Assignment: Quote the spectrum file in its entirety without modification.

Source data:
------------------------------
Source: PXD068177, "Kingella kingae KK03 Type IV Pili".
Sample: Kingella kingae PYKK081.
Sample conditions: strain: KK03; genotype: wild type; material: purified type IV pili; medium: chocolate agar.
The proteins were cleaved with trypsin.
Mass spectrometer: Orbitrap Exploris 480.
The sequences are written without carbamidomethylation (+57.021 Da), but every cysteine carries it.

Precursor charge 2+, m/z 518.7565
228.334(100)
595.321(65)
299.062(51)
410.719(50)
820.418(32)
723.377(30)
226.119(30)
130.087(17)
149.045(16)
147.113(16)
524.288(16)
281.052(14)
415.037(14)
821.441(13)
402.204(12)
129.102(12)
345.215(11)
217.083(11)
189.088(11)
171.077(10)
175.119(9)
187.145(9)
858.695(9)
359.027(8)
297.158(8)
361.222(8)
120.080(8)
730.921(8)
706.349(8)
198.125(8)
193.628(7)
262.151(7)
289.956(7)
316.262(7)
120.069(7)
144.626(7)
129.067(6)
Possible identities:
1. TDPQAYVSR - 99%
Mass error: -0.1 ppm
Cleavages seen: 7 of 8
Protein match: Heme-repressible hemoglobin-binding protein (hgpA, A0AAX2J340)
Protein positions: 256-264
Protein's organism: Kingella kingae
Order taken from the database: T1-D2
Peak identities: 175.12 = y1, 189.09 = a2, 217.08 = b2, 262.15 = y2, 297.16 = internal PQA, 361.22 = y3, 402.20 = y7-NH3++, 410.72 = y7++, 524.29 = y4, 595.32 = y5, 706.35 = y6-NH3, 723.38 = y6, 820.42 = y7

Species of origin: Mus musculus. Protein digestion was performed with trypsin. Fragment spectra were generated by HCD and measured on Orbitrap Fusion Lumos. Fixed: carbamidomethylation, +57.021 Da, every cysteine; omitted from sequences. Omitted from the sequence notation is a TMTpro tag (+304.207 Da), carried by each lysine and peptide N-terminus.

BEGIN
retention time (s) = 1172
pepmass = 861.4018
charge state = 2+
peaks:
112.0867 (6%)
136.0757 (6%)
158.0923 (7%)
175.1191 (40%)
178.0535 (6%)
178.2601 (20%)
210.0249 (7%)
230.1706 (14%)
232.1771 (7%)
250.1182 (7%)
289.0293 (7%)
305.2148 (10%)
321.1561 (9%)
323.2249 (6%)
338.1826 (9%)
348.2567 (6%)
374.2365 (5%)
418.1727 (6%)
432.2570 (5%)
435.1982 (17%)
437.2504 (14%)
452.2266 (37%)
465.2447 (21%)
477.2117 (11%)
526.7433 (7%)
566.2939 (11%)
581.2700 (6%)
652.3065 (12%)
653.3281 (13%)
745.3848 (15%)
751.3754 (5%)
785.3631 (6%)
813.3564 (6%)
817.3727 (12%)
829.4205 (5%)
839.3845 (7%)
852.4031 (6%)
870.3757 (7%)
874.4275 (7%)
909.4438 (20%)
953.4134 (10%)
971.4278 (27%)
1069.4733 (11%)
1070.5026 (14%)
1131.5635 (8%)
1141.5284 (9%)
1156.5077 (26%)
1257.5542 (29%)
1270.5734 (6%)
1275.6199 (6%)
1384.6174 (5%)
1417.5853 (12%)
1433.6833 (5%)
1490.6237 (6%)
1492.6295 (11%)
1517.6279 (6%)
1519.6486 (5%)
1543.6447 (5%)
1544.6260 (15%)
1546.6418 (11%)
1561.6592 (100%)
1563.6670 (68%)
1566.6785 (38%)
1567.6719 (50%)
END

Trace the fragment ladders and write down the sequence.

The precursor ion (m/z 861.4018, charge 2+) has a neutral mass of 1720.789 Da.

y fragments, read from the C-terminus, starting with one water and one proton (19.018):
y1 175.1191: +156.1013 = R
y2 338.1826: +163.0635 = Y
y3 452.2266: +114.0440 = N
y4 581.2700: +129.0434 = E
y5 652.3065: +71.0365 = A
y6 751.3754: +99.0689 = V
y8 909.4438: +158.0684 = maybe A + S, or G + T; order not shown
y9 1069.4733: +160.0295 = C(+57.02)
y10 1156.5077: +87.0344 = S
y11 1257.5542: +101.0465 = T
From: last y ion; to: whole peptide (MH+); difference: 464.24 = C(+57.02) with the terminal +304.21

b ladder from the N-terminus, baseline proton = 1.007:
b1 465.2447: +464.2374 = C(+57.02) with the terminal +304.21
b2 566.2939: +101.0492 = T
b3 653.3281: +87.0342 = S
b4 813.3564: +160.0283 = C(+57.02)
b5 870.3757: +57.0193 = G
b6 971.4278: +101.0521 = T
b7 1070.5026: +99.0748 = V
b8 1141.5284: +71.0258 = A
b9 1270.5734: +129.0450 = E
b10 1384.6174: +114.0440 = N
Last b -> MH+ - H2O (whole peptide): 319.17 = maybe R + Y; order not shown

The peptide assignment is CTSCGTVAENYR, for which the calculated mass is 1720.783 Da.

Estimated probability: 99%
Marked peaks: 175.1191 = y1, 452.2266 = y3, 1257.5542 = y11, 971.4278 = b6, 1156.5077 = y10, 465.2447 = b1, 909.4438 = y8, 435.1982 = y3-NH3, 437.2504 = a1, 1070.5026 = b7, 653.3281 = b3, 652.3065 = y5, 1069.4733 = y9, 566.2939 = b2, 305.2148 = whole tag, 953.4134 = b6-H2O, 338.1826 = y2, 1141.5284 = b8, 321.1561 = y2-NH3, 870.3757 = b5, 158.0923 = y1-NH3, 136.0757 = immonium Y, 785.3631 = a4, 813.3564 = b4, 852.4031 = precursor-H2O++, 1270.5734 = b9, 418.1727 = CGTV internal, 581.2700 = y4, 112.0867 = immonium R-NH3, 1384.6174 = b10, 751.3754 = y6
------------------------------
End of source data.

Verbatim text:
Source: PXD068177, "Kingella kingae KK03 Type IV Pili".
Sample: Kingella kingae PYKK081.
Sample conditions: strain: KK03; genotype: wild type; material: purified type IV pili; medium: chocolate agar.
The proteins were cleaved with trypsin.
Mass spectrometer: Orbitrap Exploris 480.
The sequences are written without carbamidomethylation (+57.021 Da), but every cysteine carries it.

Precursor charge 2+, m/z 518.7565
228.334(100)
595.321(65)
299.062(51)
410.719(50)
820.418(32)
723.377(30)
226.119(30)
130.087(17)
149.045(16)
147.113(16)
524.288(16)
281.052(14)
415.037(14)
821.441(13)
402.204(12)
129.102(12)
345.215(11)
217.083(11)
189.088(11)
171.077(10)
175.119(9)
187.145(9)
858.695(9)
359.027(8)
297.158(8)
361.222(8)
120.080(8)
730.921(8)
706.349(8)
198.125(8)
193.628(7)
262.151(7)
289.956(7)
316.262(7)
120.069(7)
144.626(7)
129.067(6)
Possible identities:
1. TDPQAYVSR - 99%
Mass error: -0.1 ppm
Cleavages seen: 7 of 8
Protein match: Heme-repressible hemoglobin-binding protein (hgpA, A0AAX2J340)
Protein positions: 256-264
Protein's organism: Kingella kingae
Order taken from the database: T1-D2
Peak identities: 175.12 = y1, 189.09 = a2, 217.08 = b2, 262.15 = y2, 297.16 = internal PQA, 361.22 = y3, 402.20 = y7-NH3++, 410.72 = y7++, 524.29 = y4, 595.32 = y5, 706.35 = y6-NH3, 723.38 = y6, 820.42 = y7

Species of origin: Mus musculus. Protein digestion was performed with trypsin. Fragment spectra were generated by HCD and measured on Orbitrap Fusion Lumos. Fixed: carbamidomethylation, +57.021 Da, every cysteine; omitted from sequences. Omitted from the sequence notation is a TMTpro tag (+304.207 Da), carried by each lysine and peptide N-terminus.

BEGIN
retention time (s) = 1172
pepmass = 861.4018
charge state = 2+
peaks:
112.0867 (6%)
136.0757 (6%)
158.0923 (7%)
175.1191 (40%)
178.0535 (6%)
178.2601 (20%)
210.0249 (7%)
230.1706 (14%)
232.1771 (7%)
250.1182 (7%)
289.0293 (7%)
305.2148 (10%)
321.1561 (9%)
323.2249 (6%)
338.1826 (9%)
348.2567 (6%)
374.2365 (5%)
418.1727 (6%)
432.2570 (5%)
435.1982 (17%)
437.2504 (14%)
452.2266 (37%)
465.2447 (21%)
477.2117 (11%)
526.7433 (7%)
566.2939 (11%)
581.2700 (6%)
652.3065 (12%)
653.3281 (13%)
745.3848 (15%)
751.3754 (5%)
785.3631 (6%)
813.3564 (6%)
817.3727 (12%)
829.4205 (5%)
839.3845 (7%)
852.4031 (6%)
870.3757 (7%)
874.4275 (7%)
909.4438 (20%)
953.4134 (10%)
971.4278 (27%)
1069.4733 (11%)
1070.5026 (14%)
1131.5635 (8%)
1141.5284 (9%)
1156.5077 (26%)
1257.5542 (29%)
1270.5734 (6%)
1275.6199 (6%)
1384.6174 (5%)
1417.5853 (12%)
1433.6833 (5%)
1490.6237 (6%)
1492.6295 (11%)
1517.6279 (6%)
1519.6486 (5%)
1543.6447 (5%)
1544.6260 (15%)
1546.6418 (11%)
1561.6592 (100%)
1563.6670 (68%)
1566.6785 (38%)
1567.6719 (50%)
END

Trace the fragment ladders and write down the sequence.

The precursor ion (m/z 861.4018, charge 2+) has a neutral mass of 1720.789 Da.

y fragments, read from the C-terminus, starting with one water and one proton (19.018):
y1 175.1191: +156.1013 = R
y2 338.1826: +163.0635 = Y
y3 452.2266: +114.0440 = N
y4 581.2700: +129.0434 = E
y5 652.3065: +71.0365 = A
y6 751.3754: +99.0689 = V
y8 909.4438: +158.0684 = maybe A + S, or G + T; order not shown
y9 1069.4733: +160.0295 = C(+57.02)
y10 1156.5077: +87.0344 = S
y11 1257.5542: +101.0465 = T
From: last y ion; to: whole peptide (MH+); difference: 464.24 = C(+57.02) with the terminal +304.21

b ladder from the N-terminus, baseline proton = 1.007:
b1 465.2447: +464.2374 = C(+57.02) with the terminal +304.21
b2 566.2939: +101.0492 = T
b3 653.3281: +87.0342 = S
b4 813.3564: +160.0283 = C(+57.02)
b5 870.3757: +57.0193 = G
b6 971.4278: +101.0521 = T
b7 1070.5026: +99.0748 = V
b8 1141.5284: +71.0258 = A
b9 1270.5734: +129.0450 = E
b10 1384.6174: +114.0440 = N
Last b -> MH+ - H2O (whole peptide): 319.17 = maybe R + Y; order not shown

The peptide assignment is CTSCGTVAENYR, for which the calculated mass is 1720.783 Da.

Estimated probability: 99%
Marked peaks: 175.1191 = y1, 452.2266 = y3, 1257.5542 = y11, 971.4278 = b6, 1156.5077 = y10, 465.2447 = b1, 909.4438 = y8, 435.1982 = y3-NH3, 437.2504 = a1, 1070.5026 = b7, 653.3281 = b3, 652.3065 = y5, 1069.4733 = y9, 566.2939 = b2, 305.2148 = whole tag, 953.4134 = b6-H2O, 338.1826 = y2, 1141.5284 = b8, 321.1561 = y2-NH3, 870.3757 = b5, 158.0923 = y1-NH3, 136.0757 = immonium Y, 785.3631 = a4, 813.3564 = b4, 852.4031 = precursor-H2O++, 1270.5734 = b9, 418.1727 = CGTV internal, 581.2700 = y4, 112.0867 = immonium R-NH3, 1384.6174 = b10, 751.3754 = y6